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Wed - September 16, 2009

Darwin, 2009

It was more of a loaf in Darwin this trip, with no trip to Croker Island, though I did catch up with some people from there, and I mostly stayed within the city itself, although I managed to venture south in the last week or so. I did make some good contacts, and was frustrated by an inability to make some others. Darwin temperatures, as usual for this time of the year, reached a daily maximum of 32 degrees and a minimum of 22.

Posted at 02:12 PM     Read More  

Thu - November 29, 2007

Collet Barker

The Mount Barker township, region and mountain, on the south eastern outskirts of the Mount Lofty ranges, was named by Captain Charles Sturt, after Captain Collet Barker, of the 39th Regiment (Barker's compatriot and friend Captain Charles Sturt was a fellow officer). Barker was speared to death by three Ngarrindjerri men near the mouth of the Murray River on 30th April, 1831.

Posted at 02:34 PM     Read More  

Sun - July 1, 2007

Darwin Again

Saturday morning I flew out of Croker, via Goulburn Island again, and back to Darwin. Another week in the sun, then back to the 'now when it's freezing, here in these cold, cold, hills.' The trip has been successful and enjoyable, perhaps falling a little short of my goals in some respects, but exceeding expectations in others. The booklet which doubled as a field guide to Fort Wellington, and showing the locations of of the remains of the fort proved invaluable. Last night, Tuesday 3rd July, Brother Max, Sharon and myself had a great meal (Indian) at the Nirvana restaurant, and night spot, after which I did a few songs at the 'jam' session, which I had participated in on other occasions. The Adelaide Hills winter will be difficult.

Posted at 11:22 PM     Read More  

Thu - June 28, 2007

The View From Croker Island

It has now been ten days since I arrived on Croker Island. During that time, John Howard has demonstrated his new found concern for Aboriginal welfare. I have long held a cynical view of anything Howard does, and nothing has disturbed me more than his ill disguised contempt for the Aboriginal people of Australia over the past eleven years. His dismissal of ill treatment, dispossession, and murder of the past as a "black arm band view of history," his refusal to acknowledge or to express genuine regret for the stolen generation, the disbandment of ATSIC leaving Aboriginal people with no substantial representative body to speak for their rights, are just a few of the glaring demonstrations of his indifference, if not malice. He has also, of course, undermined what progress has been gained in cases like Wik, by passing legislation to undermine those gains. What is the view, in light of Howard's sudden 'concern' for Aboriginal welfare, from Croker Island?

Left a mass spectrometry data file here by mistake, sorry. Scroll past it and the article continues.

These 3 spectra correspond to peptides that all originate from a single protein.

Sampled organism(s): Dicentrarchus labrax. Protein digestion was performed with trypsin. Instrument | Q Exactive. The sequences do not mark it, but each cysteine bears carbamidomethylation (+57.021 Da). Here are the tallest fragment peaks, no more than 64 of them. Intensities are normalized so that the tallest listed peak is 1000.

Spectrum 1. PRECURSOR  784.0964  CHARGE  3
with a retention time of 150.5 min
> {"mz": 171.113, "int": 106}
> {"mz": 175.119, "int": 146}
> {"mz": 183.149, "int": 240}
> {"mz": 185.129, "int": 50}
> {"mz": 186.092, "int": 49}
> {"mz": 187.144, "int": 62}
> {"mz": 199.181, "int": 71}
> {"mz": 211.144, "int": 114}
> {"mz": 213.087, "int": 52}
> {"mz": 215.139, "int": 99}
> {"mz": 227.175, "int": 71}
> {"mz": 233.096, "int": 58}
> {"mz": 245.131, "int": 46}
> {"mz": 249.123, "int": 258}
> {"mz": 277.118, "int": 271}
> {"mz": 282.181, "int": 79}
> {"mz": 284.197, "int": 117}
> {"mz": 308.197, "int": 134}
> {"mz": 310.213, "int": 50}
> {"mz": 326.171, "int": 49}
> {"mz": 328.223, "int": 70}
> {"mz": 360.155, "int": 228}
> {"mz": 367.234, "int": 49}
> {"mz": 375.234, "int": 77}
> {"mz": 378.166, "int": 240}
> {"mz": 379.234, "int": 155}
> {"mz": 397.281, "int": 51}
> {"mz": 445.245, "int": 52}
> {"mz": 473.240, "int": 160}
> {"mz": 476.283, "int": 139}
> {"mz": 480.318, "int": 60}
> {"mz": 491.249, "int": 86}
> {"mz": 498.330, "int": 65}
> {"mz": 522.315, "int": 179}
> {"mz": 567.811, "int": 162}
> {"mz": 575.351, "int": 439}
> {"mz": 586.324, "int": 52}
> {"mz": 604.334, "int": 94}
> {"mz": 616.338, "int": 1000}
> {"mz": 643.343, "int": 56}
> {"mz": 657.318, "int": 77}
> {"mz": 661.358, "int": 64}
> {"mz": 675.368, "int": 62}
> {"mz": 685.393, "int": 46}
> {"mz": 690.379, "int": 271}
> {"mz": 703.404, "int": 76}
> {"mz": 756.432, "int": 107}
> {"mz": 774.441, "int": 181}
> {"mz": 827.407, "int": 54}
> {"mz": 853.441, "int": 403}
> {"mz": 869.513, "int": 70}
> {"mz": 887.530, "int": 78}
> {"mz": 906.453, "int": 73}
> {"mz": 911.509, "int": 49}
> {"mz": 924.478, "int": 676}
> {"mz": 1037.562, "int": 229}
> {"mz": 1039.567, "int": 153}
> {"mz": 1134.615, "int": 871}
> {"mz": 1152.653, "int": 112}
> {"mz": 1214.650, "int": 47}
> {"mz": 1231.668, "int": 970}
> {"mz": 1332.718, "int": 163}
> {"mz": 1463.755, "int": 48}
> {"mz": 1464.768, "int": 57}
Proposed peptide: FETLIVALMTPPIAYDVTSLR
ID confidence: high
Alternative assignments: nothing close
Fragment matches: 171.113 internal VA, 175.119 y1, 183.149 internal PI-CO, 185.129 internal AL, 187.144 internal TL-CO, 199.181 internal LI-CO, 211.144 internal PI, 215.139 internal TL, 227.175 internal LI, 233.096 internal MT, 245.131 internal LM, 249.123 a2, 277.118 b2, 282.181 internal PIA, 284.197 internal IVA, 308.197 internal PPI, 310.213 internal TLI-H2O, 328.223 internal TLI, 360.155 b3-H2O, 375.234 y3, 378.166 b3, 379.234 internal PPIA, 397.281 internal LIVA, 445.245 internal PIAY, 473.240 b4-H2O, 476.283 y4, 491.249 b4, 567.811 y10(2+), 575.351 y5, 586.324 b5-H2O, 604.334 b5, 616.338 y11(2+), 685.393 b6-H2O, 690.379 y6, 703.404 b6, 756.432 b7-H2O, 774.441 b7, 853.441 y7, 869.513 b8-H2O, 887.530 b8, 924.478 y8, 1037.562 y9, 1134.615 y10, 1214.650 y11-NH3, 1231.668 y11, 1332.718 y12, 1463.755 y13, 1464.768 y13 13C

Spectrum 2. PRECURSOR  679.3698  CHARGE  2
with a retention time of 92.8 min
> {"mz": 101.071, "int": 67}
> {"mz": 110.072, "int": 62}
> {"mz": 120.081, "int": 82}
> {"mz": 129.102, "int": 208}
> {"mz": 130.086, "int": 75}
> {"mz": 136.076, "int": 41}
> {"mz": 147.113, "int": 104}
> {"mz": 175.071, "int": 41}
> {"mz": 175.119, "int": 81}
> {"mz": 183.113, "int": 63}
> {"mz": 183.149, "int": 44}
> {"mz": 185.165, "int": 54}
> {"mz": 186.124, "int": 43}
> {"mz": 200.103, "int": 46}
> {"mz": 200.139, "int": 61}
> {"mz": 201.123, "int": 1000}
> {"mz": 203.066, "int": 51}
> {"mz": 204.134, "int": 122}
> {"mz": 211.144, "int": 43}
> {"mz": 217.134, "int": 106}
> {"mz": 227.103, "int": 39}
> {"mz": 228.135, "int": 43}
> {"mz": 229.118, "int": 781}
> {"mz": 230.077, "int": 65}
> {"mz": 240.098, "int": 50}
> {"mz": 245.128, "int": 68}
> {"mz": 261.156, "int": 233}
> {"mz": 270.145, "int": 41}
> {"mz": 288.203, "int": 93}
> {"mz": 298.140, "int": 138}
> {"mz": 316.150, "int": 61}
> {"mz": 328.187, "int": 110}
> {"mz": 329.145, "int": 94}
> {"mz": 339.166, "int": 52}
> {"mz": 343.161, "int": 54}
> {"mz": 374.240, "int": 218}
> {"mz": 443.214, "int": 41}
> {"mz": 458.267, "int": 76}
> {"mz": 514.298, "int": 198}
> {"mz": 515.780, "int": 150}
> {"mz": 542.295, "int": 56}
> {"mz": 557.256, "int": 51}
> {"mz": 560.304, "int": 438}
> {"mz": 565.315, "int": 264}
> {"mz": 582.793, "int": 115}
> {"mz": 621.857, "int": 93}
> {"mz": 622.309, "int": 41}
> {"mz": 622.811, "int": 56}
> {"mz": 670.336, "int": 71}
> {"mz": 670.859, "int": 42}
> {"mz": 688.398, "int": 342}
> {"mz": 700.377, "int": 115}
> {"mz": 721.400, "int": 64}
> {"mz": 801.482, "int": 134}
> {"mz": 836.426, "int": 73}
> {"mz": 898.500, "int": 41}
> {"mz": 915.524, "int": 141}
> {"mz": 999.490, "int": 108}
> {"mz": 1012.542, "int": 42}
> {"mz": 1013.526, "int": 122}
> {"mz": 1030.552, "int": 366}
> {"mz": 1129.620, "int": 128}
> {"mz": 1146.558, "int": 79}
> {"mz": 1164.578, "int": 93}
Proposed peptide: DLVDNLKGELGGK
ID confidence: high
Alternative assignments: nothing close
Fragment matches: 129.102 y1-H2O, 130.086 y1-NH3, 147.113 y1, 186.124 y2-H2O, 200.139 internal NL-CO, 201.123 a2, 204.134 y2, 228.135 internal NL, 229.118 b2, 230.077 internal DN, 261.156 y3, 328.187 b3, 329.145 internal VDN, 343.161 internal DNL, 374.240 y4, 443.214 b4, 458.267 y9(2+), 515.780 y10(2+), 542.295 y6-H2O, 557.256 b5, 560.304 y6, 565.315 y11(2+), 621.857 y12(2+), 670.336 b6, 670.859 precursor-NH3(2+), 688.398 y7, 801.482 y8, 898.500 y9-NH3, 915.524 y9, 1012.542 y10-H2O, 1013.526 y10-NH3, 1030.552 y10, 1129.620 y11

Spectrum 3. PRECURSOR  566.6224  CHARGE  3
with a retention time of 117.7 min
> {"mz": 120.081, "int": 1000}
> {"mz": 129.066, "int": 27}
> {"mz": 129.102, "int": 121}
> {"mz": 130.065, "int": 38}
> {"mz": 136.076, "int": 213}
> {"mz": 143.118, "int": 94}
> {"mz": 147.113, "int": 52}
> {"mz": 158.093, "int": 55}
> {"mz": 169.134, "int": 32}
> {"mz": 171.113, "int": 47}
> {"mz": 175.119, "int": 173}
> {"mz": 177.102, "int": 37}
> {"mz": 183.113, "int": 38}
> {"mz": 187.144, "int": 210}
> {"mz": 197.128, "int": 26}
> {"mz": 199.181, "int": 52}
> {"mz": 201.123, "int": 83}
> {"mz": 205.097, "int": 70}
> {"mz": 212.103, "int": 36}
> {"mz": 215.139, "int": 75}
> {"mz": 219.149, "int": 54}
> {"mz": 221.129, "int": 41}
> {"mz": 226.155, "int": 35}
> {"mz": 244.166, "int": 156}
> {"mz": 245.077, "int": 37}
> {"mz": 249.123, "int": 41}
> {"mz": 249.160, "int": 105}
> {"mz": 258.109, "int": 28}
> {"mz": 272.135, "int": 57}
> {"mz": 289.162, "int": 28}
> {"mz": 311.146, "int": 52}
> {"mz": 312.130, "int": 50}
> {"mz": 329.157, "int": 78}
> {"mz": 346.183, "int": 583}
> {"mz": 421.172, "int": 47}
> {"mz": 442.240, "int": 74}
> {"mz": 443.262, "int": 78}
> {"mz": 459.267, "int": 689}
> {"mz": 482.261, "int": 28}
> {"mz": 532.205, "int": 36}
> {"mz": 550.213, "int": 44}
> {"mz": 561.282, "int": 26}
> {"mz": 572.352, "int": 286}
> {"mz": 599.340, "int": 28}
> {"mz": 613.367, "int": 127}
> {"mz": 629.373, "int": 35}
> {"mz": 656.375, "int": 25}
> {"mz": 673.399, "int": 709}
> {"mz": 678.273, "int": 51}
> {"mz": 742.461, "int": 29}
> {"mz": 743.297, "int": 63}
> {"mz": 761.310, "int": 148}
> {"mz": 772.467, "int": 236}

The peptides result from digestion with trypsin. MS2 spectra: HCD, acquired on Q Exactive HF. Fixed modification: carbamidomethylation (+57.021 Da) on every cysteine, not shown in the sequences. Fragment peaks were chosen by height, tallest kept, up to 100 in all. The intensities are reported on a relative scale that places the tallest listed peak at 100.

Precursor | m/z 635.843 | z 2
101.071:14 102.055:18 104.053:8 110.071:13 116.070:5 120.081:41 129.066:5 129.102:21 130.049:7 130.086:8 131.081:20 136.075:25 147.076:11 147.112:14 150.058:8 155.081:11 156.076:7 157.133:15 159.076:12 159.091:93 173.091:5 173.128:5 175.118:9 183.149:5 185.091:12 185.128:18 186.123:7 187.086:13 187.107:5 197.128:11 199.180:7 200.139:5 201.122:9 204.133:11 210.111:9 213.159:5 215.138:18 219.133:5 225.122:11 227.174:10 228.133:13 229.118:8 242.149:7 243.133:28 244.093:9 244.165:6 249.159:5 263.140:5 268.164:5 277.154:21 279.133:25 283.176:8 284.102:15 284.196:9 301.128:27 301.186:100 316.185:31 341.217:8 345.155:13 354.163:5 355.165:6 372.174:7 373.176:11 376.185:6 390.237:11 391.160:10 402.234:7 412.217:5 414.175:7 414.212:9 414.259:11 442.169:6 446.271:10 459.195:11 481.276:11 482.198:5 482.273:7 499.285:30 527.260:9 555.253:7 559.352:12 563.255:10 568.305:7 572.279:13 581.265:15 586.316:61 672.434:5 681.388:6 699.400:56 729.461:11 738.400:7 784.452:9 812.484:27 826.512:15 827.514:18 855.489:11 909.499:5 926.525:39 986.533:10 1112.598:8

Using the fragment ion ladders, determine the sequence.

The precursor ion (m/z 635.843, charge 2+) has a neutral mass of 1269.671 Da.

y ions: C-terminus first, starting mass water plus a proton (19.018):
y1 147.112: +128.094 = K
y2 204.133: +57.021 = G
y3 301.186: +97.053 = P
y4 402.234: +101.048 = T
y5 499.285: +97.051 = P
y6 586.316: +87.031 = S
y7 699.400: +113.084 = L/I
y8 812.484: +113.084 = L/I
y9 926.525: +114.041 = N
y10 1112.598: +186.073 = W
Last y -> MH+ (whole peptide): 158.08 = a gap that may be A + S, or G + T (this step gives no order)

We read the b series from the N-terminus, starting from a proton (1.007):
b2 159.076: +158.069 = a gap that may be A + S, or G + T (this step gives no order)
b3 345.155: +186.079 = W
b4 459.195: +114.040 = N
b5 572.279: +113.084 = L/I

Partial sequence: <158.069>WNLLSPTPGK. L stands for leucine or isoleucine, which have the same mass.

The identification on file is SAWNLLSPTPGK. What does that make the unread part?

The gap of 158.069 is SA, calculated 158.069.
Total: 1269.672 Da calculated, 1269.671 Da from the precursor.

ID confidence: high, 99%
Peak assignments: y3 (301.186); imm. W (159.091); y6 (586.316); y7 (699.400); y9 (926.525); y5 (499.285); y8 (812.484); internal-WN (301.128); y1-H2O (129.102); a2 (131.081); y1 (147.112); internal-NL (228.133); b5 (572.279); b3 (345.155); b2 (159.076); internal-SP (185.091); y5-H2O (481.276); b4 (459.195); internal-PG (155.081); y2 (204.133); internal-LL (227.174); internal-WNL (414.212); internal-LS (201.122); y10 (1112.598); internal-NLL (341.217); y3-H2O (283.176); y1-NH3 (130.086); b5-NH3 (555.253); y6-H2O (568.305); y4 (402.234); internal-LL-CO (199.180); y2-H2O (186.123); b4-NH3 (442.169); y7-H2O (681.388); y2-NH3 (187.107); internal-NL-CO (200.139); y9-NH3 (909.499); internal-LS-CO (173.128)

Posted at 12:48 PM     Read More  

Tue - June 26, 2007

Fort Wellington, Raffles Bay

At last, two months into my visit north, today I made it to the Raffles bay settlement, begun in 1827, and abandoned in 1829. Here Collet Barker oversaw roughly eighty people, made up of convicts and soldiers in almost equal numbers, and grew gardens, ran stock, erected buildings and befriended Aboriginals. My story of his life will be greatly enriched having tread this sacred ground.

Posted at 11:49 PM     Read More  

Mon - June 25, 2007

On Croker Island

I had a bit of a whinge on this entry a few days ago. Have now edited that out. Tomorrow comes the boat trip to Raffles Bay. Here are some pics of a beach walk on Mission Bay.

Posted at 11:28 AM     Read More  

Sat - June 23, 2007

Progress, Sort Of

Nancy, who I met at the airport, before flying out to Croker, has become my most useful contact so far, and today we spent time together having a good look at the photographs taken by Paul Foelsche , the first police inspector at Darwin (then known as Palmerston) which I had copied into my lap-top from the 'net. I have about fifty odd pics of Iwaidja people taken in the late 1870's and early 1880's by Foelsche, whose important collection also documented many of the early buildings of Palmerston. They will prove to be a great ice-breaker with the Iwaidja people of Croker Island during my stay, I am sure.

Posted at 01:12 AM     Read More  

Wed - June 20, 2007

Island in the Shade

The rain has stopped, though an extensive cloud cover blocked the sun all day. The radio reported Darwinites shivering in minimums as low as eighteen degrees, and the maximum as a paltry twenty six. I managed for the first time in days to get online in the community office, and to launch my recent blog. I was told that a couple of burly major crime investigators would be bedding down alongside me in my one room premises, but fortunately they finished their investigations and flew off.